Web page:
Update: Philip Chism was found guilty Tuesday, Dec. 15, of raping and murdering his math teacher, Colleen Ritzer.
Philip Chism wasn’t crazy when he killed Colleen Ritzer, the lead prosecutor in his murder trial told jurors Monday. He was focused and unwavering from his horrible plan to take what he wanted.
“He had a goal,’’ Essex County Assistant District Attorney Kate MacDougall said. “A terrible, terrible purpose. And he played it out in the woods and he didn’t care what came after that.’’
Ritzer, who was 24 and in her second year teaching at Danvers High School when she died, was found outside the school nearly naked, legs propped up and spread, a tree branch inside her.
The slash wounds on her neck were so deep, her vertebra was chipped.
Over nearly 90 minutes Monday, just like they had in 13 days of testimony, jurors heard the competing views of who Chism was on Oct. 22, 2013, the day he killed, raped and robbed his math teacher. Was he a boy in the throes of psychosis, who couldn’t help but listen to the commanding voice in his head? Or is he a malicious, destructive teenager who is faking a mental illness only after getting caught?
At stake is whether Chism, now 16, spends decades in a state mental hospital or an adult prison. Eight men and four women deliberated for more than three hours Monday afternoon before going home for the night. They will return Tuesday morning at 9 a.m.
Chism, in a suit and slightly crooked tie, watched it all — both the attorney trying to save him and the one who says he’s a liar. He watched himself on screen the day of the murder, as MacDougall attributed his every movement to his ultimate goal.
His defense attorneys say he was psychotic. Why else would a kind, smart, good-natured 14-year-old commit these “terrible acts,’’ his attorney, Denise Regan asked.
In a soft voice, apologizing for consulting her notes, Regan painted a picture of a boy untethered. Uprooted from his home in Tennessee, thrust into a school and town where he knew no one and had “no place to hide.’’
“What other than an overpowering mental illness could cause Philip Chism to do these acts,’’ Regan asked.
She pointed to the defense’s expert witness, Dr. Richard Dudley, who has spent decades evaluating kids and teens with severe mental illnesses. He believes Chism heard voices since he was 10. Another psychiatrist treating Chism this fall apparently agreed, Regan said, diagnosing him as psychotic and depressed and prescribing him an anti-psychotic medication.
“When Philip Chism followed Ms. Ritzer into that bathroom, he was not himself,’’ Regan said. “He was not a kind, smart 14-year-old boy. He was responding to the terrible command hallucinations in his head. He didn’t choose to do this.’’
Jurors again saw those chilling videos of Chism following Ritzer into the girl’s bathroom. MacDougall, nearly yelling at times, yet her voice still wavering with emotion, walked them through Chism’s movements. Checking his pocket for the box cutter. Putting his hoodie on. Donning gloves. Opening the bathroom door.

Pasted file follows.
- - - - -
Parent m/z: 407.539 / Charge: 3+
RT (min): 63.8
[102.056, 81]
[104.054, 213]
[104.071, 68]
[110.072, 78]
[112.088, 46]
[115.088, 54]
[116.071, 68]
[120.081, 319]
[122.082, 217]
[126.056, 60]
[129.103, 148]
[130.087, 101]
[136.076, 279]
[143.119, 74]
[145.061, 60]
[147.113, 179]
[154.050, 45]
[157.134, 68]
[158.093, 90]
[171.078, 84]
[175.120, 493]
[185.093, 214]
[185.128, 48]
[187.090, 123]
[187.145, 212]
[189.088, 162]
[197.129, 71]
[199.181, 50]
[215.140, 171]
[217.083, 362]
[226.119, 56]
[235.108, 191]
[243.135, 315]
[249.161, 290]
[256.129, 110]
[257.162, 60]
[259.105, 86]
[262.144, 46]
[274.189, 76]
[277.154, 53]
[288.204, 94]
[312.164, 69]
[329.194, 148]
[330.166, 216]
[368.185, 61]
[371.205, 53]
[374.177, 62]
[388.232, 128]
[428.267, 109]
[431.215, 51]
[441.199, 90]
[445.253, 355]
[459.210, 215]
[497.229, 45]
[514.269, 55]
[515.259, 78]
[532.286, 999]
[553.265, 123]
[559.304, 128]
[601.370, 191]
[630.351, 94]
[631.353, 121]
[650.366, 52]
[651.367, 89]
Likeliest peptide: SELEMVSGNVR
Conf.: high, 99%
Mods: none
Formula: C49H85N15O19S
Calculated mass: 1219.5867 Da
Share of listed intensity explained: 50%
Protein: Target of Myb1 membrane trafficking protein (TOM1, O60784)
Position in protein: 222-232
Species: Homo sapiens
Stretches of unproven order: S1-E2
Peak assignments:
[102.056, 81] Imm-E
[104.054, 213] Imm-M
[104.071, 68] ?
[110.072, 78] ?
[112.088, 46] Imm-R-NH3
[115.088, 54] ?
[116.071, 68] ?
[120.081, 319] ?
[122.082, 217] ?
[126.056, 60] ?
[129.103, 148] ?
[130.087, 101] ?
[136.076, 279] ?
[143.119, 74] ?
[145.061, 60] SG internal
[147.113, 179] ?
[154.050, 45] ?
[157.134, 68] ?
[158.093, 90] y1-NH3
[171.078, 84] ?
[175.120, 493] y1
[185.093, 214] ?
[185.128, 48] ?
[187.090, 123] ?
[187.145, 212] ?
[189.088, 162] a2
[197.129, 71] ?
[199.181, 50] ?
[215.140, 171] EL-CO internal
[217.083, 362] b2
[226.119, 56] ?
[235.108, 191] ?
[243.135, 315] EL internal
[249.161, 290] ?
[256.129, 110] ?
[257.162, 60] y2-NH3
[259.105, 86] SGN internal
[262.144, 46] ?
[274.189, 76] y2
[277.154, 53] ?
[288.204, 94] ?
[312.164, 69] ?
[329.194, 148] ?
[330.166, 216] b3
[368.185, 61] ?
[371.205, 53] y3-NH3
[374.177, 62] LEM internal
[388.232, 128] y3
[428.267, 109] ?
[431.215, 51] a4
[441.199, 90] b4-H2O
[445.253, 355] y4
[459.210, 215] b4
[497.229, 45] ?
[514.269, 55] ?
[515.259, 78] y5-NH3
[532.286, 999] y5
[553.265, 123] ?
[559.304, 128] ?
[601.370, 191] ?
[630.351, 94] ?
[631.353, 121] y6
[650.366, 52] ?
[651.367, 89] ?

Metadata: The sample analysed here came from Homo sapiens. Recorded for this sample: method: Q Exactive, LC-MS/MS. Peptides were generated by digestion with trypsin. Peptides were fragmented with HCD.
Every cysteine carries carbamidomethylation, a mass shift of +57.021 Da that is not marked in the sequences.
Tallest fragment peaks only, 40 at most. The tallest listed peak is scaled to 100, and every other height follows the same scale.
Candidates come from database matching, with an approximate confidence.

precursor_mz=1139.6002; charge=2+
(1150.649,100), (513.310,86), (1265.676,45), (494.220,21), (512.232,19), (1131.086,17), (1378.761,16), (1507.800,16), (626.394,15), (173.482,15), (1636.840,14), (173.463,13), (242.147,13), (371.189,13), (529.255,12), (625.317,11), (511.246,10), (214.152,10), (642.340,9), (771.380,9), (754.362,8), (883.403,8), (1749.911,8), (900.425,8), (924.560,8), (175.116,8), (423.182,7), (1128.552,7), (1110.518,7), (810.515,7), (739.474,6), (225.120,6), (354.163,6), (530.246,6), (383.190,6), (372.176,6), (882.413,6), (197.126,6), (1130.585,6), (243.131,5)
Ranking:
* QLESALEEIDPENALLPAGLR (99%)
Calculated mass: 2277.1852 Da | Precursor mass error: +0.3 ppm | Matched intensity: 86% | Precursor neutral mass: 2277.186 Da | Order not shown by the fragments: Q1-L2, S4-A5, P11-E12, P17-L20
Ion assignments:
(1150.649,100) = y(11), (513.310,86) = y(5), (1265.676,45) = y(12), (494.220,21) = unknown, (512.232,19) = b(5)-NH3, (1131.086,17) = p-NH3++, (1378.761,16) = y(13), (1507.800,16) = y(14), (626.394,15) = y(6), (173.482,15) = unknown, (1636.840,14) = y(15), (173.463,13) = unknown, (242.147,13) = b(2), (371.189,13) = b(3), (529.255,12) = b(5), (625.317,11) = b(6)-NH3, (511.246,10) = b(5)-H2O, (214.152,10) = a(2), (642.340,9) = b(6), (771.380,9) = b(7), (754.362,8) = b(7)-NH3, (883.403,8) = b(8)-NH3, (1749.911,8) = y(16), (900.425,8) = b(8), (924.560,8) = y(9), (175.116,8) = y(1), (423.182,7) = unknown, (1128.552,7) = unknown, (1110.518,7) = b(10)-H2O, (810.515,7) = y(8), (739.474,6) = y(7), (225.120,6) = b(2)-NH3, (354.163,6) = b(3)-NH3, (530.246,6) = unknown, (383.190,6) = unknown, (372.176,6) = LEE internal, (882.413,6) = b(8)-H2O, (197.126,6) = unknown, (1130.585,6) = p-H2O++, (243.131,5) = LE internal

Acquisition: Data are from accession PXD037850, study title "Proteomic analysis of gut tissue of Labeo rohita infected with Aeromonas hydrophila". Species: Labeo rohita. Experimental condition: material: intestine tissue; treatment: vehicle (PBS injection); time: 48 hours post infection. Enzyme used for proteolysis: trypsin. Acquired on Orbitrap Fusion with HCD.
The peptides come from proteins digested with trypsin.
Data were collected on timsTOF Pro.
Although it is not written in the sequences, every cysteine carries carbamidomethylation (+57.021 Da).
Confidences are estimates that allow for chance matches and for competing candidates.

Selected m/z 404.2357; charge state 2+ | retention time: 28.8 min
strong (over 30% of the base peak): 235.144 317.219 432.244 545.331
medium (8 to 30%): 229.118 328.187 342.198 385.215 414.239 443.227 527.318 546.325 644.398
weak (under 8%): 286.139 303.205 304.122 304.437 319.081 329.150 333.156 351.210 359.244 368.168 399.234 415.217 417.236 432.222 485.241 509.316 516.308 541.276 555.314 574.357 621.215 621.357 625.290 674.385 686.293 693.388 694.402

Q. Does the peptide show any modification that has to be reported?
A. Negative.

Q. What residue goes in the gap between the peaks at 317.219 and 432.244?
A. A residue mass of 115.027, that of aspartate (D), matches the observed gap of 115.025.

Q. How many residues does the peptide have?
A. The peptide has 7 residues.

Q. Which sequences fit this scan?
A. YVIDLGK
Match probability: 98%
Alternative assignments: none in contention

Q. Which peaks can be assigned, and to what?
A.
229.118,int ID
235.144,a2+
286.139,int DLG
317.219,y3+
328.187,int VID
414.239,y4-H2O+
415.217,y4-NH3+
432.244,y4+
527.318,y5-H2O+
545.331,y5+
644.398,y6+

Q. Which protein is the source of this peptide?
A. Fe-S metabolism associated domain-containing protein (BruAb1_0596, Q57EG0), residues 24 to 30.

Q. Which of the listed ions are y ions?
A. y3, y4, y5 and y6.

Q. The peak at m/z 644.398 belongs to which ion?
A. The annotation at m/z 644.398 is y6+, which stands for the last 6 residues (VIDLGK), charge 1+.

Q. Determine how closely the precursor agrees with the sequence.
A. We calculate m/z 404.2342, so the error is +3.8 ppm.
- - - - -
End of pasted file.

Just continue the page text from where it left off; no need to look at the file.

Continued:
But all those images, while they show deliberate premeditation, she said, don’t matter as much as one.
“The only still image that matters in this case is the image of Colleen in the woods,’’ MacDougall said. “The image that the defendant painted of Colleen: stripped, battered, brutalized and violated.’’
Chism’s backpack and school ID was placed nearby — not a sign of irrationality, like his lawyer said, but instead, MacDougall argued, a “terrible signature’’ to his crime.
For the first time, MacDougall suggested that Ritzer didn’t die in the second-floor girl’s bathroom, but in the woods where her body was found.
Why else, MacDougall asked, was Chism so intent that afternoon on getting a friend away from the girls’ bathroom where he’d just attacked Ritzer? Because he thought she might cry — or crawl — out, she said.
“He doesn’t think he’s killed her yet,’’ MacDougall said. “And I suggest to you he hadn’t.’’
Ritzer was incapacitated, but not dead, when she got to the woods, MacDougall said. That’s where he carved those deep wounds, she said, and finished his sexual assault.
“We know Philip Chism didn’t get to finish what he started in the bathroom, because he was interrupted,’’ she said.
Finishing what he started — and taking what he wanted — seemed to be a theme of MacDougall’s closing.
When he shoplifted a knife from a BJ’s Wholesale Club hours after the attack, carefully avoiding the store workers, it was just another example of, “Philip Chism doing and getting what Philip Chism wants,’’ MacDougall said.
MacDougall didn’t spend much time refuting the defense expert’s testimony, nearly all of which, she said, relied on Chism’s own accounts. She noted that jurors won’t have the same luxury.
We hope that the world is predictable, MacDougall said. That there’s an explanation for why something terrible happens.
“There is not one single person in this courtroom who wants to believe that a 14-year-old boy could have done this and not been crazy,’’ MacDougall said. “But doing something so awful does not make you crazy.’’
Scenes from the Philip Chism trial: